Marijuana – The Gateway to Harm Reduction
Remember the “Gateway Theory” about marijuana? It’s still bullshit. In fact, marijuana is actually the gateway to harm reduction.
In 1999, the Institute of Medicine declared that “There is no conclusive evidence that the drug effects of marijuana are causally linked to the subsequent abuse of other illicit drugs.” The scientists found that while “marijuana use typically precedes” other illicit drug use, that’s only because “patterns in progression of drug use from adolescence to adulthood are strikingly regular.” Marijuana’s only considered the “gateway” because it’s the first illegal drug most people try, as “most drug users begin with alcohol and nicotine before marijuana.”
In other words, tequila’s not considered a gateway drug because nobody’s also selling cocaine on the liquor store shelf. That science hasn’t made it to the ears of politicians, though.
Most recently, Democratic National Committee chair Debbie Wasserman Schultz told the New York Times, “I don’t oppose the use of medical marijuana. I just don’t think we should legalize more mind-altering substances if we want to make it less likely that people travel down the path toward using drugs.”
Her anointed presidential candidate, Hillary Clinton, expressed how “I think the feds should be attuned to the way marijuana is still used as a gateway drug.”
Clinton’s Democratic challenger Martin O’Malley agrees, saying that he was “not much in favor” of legalizing marijuana because it could be “a gateway to even more harmful behavior.”
The Republican side of the presidential race is full of “gateway believers”, too.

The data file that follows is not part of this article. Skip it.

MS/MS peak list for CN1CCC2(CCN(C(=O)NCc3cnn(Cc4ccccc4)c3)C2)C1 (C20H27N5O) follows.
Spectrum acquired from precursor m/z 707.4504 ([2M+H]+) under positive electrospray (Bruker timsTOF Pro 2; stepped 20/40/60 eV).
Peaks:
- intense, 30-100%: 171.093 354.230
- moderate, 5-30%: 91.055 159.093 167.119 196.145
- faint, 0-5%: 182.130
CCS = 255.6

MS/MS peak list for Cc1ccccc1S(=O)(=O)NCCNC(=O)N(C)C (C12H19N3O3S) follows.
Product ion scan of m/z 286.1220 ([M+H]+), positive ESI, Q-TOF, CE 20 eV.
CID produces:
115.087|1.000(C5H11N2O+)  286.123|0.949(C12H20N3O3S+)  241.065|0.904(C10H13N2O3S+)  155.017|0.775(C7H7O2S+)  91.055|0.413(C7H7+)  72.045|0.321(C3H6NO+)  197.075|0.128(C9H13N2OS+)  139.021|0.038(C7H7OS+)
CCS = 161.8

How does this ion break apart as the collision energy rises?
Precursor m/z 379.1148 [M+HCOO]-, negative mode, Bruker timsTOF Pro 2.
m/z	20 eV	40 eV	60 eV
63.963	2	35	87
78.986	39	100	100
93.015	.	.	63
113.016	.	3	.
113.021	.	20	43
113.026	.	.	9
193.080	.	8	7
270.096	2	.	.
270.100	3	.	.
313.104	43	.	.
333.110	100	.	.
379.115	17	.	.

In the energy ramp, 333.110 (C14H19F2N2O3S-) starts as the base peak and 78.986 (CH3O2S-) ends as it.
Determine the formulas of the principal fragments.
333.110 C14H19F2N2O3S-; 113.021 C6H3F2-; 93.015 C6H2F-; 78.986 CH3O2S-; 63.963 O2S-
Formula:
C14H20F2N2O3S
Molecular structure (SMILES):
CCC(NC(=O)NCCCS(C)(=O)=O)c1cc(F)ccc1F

Redundantly-named New Jersey Gov. Chris Christie told redundantly-named radio host Hugh Hewitt he’d “crack down and not permit” marijuana legalization in the states because “Marijuana is a gateway drug. We have an enormous addiction problem in this country.”
Former Florida Gov. Jeb! Bush told WBZ NewsRadio that “Marijuana is a gateway drug just as opiates are a gateway drug. Of course it is; every study shows that.”
A physician who ought to know better, Dr. Ben Carson, told FOX News that “marijuana is what’s known as a gateway drug. It tends to be a starter drug for people who move onto heavier duty drugs — sometimes legal, sometimes illegal.” He also opined that “Regular exposure to marijuana in the developing brain has been demonstrated definitively to result in decreased IQ.”
Not only are these politicians wrong about marijuana leading to other harder drugs, they’ve got it completely backward. New research is showing that marijuana leads away from other harder drugs.
Philippe Lucas and other researchers at the University of Victoria in Canada surveyed 473 adults who use medical marijuana. They found 87 percent (410 of 473) of the respondents substituted marijuana for harder drugs. Specifically, 80.3 percent switched from prescription drugs to marijuana, 51.7 percent dropped alcohol for marijuana, and 32.6 percent used marijuana to quit other illicit drugs.
This is no surprise. Back in 2009, Dr. Amanda Reiman and colleagues at UC Berkeley surveyed 350 medical marijuana patients from the Berkeley Patients Group. There they found that 66 percent had used cannabis as a substitute for prescription drugs, 40 percent as a substitute for alcohol, and 26 percent as a substitute for illicit drugs.
So can somebody please fill the presidential candidates in on the fact that marijuana is not the gateway drug, it is the exit drug? And tell Dr. Carson that the latest research affirms that “adolescent cannabis use is not associated with IQ or educational performance” and “modest cannabis use in teenagers may have less cognitive impact than … previously suggested.”
If we can get them to recognize that simple scientific fact, maybe next we can start educating them about how marijuana doesn’t lead to stoned mayhem on the freeways. In fact, marijuana doesn’t even mess up your ability to ride a bicycle. While politicians debate the need for a precise THC level to determine motor vehicle driving impairment, a recent study from Germany shows “A defined THC concentration that leads to an inability to ride a bicycle cannot be presented.”